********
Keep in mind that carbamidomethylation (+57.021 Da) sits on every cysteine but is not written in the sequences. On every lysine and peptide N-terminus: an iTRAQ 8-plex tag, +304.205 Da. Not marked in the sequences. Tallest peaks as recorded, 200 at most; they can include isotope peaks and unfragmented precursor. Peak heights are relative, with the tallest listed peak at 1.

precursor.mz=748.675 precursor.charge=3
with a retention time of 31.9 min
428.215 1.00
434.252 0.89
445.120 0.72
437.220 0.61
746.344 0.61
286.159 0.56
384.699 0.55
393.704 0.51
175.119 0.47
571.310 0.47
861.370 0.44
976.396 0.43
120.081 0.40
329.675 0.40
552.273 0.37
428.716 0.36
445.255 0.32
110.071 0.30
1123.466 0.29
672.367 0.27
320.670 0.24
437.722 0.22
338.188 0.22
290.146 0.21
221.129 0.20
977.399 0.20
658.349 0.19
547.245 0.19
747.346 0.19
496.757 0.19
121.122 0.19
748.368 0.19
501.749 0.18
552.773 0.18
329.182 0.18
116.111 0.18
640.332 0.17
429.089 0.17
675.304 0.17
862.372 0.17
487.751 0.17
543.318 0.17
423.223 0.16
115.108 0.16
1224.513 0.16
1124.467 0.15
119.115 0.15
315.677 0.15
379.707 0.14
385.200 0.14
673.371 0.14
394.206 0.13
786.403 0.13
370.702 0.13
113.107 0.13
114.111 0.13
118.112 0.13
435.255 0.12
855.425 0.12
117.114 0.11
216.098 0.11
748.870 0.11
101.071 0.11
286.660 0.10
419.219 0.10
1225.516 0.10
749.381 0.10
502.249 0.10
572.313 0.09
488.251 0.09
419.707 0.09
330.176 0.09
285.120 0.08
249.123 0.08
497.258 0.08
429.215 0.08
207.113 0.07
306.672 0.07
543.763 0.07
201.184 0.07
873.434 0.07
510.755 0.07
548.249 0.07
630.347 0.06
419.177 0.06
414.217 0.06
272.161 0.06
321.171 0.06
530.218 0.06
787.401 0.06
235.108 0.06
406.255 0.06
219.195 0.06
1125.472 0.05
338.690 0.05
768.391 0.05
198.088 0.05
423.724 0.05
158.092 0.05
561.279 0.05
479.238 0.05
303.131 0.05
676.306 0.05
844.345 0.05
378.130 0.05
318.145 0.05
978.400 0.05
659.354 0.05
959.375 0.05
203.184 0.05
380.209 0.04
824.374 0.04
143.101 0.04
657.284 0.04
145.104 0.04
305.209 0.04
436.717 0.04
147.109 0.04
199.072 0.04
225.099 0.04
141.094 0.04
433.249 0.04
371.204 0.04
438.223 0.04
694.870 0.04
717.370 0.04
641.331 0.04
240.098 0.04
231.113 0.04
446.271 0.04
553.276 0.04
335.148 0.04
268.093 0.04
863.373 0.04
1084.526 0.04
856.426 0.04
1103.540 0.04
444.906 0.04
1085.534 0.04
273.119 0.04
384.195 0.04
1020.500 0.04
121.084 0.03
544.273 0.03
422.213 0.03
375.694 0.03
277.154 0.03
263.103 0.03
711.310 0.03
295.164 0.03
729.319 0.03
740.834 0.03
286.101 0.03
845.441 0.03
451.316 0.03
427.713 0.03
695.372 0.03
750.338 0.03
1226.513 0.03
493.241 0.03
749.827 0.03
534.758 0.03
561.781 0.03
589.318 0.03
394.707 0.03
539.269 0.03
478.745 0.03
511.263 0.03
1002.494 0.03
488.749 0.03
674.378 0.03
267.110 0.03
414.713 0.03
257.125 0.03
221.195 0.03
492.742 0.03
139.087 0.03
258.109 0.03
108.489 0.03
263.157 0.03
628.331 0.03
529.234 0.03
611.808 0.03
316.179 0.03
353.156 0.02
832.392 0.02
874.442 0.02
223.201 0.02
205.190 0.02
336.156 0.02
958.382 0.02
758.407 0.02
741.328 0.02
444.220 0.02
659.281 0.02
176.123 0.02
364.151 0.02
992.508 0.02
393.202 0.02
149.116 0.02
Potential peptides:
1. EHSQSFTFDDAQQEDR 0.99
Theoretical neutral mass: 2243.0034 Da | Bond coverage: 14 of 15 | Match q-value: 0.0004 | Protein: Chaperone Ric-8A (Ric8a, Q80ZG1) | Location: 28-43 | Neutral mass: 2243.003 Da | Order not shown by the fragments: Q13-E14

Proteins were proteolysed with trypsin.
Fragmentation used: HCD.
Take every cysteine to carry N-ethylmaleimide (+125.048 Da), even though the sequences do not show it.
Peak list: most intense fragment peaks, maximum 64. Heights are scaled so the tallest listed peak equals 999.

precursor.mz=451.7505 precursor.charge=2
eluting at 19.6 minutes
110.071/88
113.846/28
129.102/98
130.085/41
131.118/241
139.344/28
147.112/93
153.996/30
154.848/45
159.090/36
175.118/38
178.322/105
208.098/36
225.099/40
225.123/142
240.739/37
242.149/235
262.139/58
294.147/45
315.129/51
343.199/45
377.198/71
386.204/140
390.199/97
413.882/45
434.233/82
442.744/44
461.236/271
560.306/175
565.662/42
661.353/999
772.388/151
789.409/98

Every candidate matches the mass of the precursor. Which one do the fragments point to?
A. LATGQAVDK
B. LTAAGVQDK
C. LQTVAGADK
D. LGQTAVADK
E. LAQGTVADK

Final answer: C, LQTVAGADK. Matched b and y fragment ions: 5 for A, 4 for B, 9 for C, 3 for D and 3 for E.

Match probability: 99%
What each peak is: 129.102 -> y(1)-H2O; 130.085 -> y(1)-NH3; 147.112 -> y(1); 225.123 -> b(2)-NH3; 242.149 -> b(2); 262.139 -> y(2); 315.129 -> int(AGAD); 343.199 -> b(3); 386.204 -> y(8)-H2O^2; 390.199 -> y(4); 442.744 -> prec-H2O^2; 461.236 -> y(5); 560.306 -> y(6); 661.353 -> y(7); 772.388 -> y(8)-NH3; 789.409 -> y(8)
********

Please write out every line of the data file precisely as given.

Keep in mind that carbamidomethylation (+57.021 Da) sits on every cysteine but is not written in the sequences. On every lysine and peptide N-terminus: an iTRAQ 8-plex tag, +304.205 Da. Not marked in the sequences. Tallest peaks as recorded, 200 at most; they can include isotope peaks and unfragmented precursor. Peak heights are relative, with the tallest listed peak at 1.

precursor.mz=748.675 precursor.charge=3
with a retention time of 31.9 min
428.215 1.00
434.252 0.89
445.120 0.72
437.220 0.61
746.344 0.61
286.159 0.56
384.699 0.55
393.704 0.51
175.119 0.47
571.310 0.47
861.370 0.44
976.396 0.43
120.081 0.40
329.675 0.40
552.273 0.37
428.716 0.36
445.255 0.32
110.071 0.30
1123.466 0.29
672.367 0.27
320.670 0.24
437.722 0.22
338.188 0.22
290.146 0.21
221.129 0.20
977.399 0.20
658.349 0.19
547.245 0.19
747.346 0.19
496.757 0.19
121.122 0.19
748.368 0.19
501.749 0.18
552.773 0.18
329.182 0.18
116.111 0.18
640.332 0.17
429.089 0.17
675.304 0.17
862.372 0.17
487.751 0.17
543.318 0.17
423.223 0.16
115.108 0.16
1224.513 0.16
1124.467 0.15
119.115 0.15
315.677 0.15
379.707 0.14
385.200 0.14
673.371 0.14
394.206 0.13
786.403 0.13
370.702 0.13
113.107 0.13
114.111 0.13
118.112 0.13
435.255 0.12
855.425 0.12
117.114 0.11
216.098 0.11
748.870 0.11
101.071 0.11
286.660 0.10
419.219 0.10
1225.516 0.10
749.381 0.10
502.249 0.10
572.313 0.09
488.251 0.09
419.707 0.09
330.176 0.09
285.120 0.08
249.123 0.08
497.258 0.08
429.215 0.08
207.113 0.07
306.672 0.07
543.763 0.07
201.184 0.07
873.434 0.07
510.755 0.07
548.249 0.07
630.347 0.06
419.177 0.06
414.217 0.06
272.161 0.06
321.171 0.06
530.218 0.06
787.401 0.06
235.108 0.06
406.255 0.06
219.195 0.06
1125.472 0.05
338.690 0.05
768.391 0.05
198.088 0.05
423.724 0.05
158.092 0.05
561.279 0.05
479.238 0.05
303.131 0.05
676.306 0.05
844.345 0.05
378.130 0.05
318.145 0.05
978.400 0.05
659.354 0.05
959.375 0.05
203.184 0.05
380.209 0.04
824.374 0.04
143.101 0.04
657.284 0.04
145.104 0.04
305.209 0.04
436.717 0.04
147.109 0.04
199.072 0.04
225.099 0.04
141.094 0.04
433.249 0.04
371.204 0.04
438.223 0.04
694.870 0.04
717.370 0.04
641.331 0.04
240.098 0.04
231.113 0.04
446.271 0.04
553.276 0.04
335.148 0.04
268.093 0.04
863.373 0.04
1084.526 0.04
856.426 0.04
1103.540 0.04
444.906 0.04
1085.534 0.04
273.119 0.04
384.195 0.04
1020.500 0.04
121.084 0.03
544.273 0.03
422.213 0.03
375.694 0.03
277.154 0.03
263.103 0.03
711.310 0.03
295.164 0.03
729.319 0.03
740.834 0.03
286.101 0.03
845.441 0.03
451.316 0.03
427.713 0.03
695.372 0.03
750.338 0.03
1226.513 0.03
493.241 0.03
749.827 0.03
534.758 0.03
561.781 0.03
589.318 0.03
394.707 0.03
539.269 0.03
478.745 0.03
511.263 0.03
1002.494 0.03
488.749 0.03
674.378 0.03
267.110 0.03
414.713 0.03
257.125 0.03
221.195 0.03
492.742 0.03
139.087 0.03
258.109 0.03
108.489 0.03
263.157 0.03
628.331 0.03
529.234 0.03
611.808 0.03
316.179 0.03
353.156 0.02
832.392 0.02
874.442 0.02
223.201 0.02
205.190 0.02
336.156 0.02
958.382 0.02
758.407 0.02
741.328 0.02
444.220 0.02
659.281 0.02
176.123 0.02
364.151 0.02
992.508 0.02
393.202 0.02
149.116 0.02
Potential peptides:
1. EHSQSFTFDDAQQEDR 0.99
Theoretical neutral mass: 2243.0034 Da | Bond coverage: 14 of 15 | Match q-value: 0.0004 | Protein: Chaperone Ric-8A (Ric8a, Q80ZG1) | Location: 28-43 | Neutral mass: 2243.003 Da | Order not shown by the fragments: Q13-E14

Proteins were proteolysed with trypsin.
Fragmentation used: HCD.
Take every cysteine to carry N-ethylmaleimide (+125.048 Da), even though the sequences do not show it.
Peak list: most intense fragment peaks, maximum 64. Heights are scaled so the tallest listed peak equals 999.

precursor.mz=451.7505 precursor.charge=2
eluting at 19.6 minutes
110.071/88
113.846/28
129.102/98
130.085/41
131.118/241
139.344/28
147.112/93
153.996/30
154.848/45
159.090/36
175.118/38
178.322/105
208.098/36
225.099/40
225.123/142
240.739/37
242.149/235
262.139/58
294.147/45
315.129/51
343.199/45
377.198/71
386.204/140
390.199/97
413.882/45
434.233/82
442.744/44
461.236/271
560.306/175
565.662/42
661.353/999
772.388/151
789.409/98

Every candidate matches the mass of the precursor. Which one do the fragments point to?
A. LATGQAVDK
B. LTAAGVQDK
C. LQTVAGADK
D. LGQTAVADK
E. LAQGTVADK

Final answer: C, LQTVAGADK. Matched b and y fragment ions: 5 for A, 4 for B, 9 for C, 3 for D and 3 for E.

Match probability: 99%
What each peak is: 129.102 -> y(1)-H2O; 130.085 -> y(1)-NH3; 147.112 -> y(1); 225.123 -> b(2)-NH3; 242.149 -> b(2); 262.139 -> y(2); 315.129 -> int(AGAD); 343.199 -> b(3); 386.204 -> y(8)-H2O^2; 390.199 -> y(4); 442.744 -> prec-H2O^2; 461.236 -> y(5); 560.306 -> y(6); 661.353 -> y(7); 772.388 -> y(8)-NH3; 789.409 -> y(8)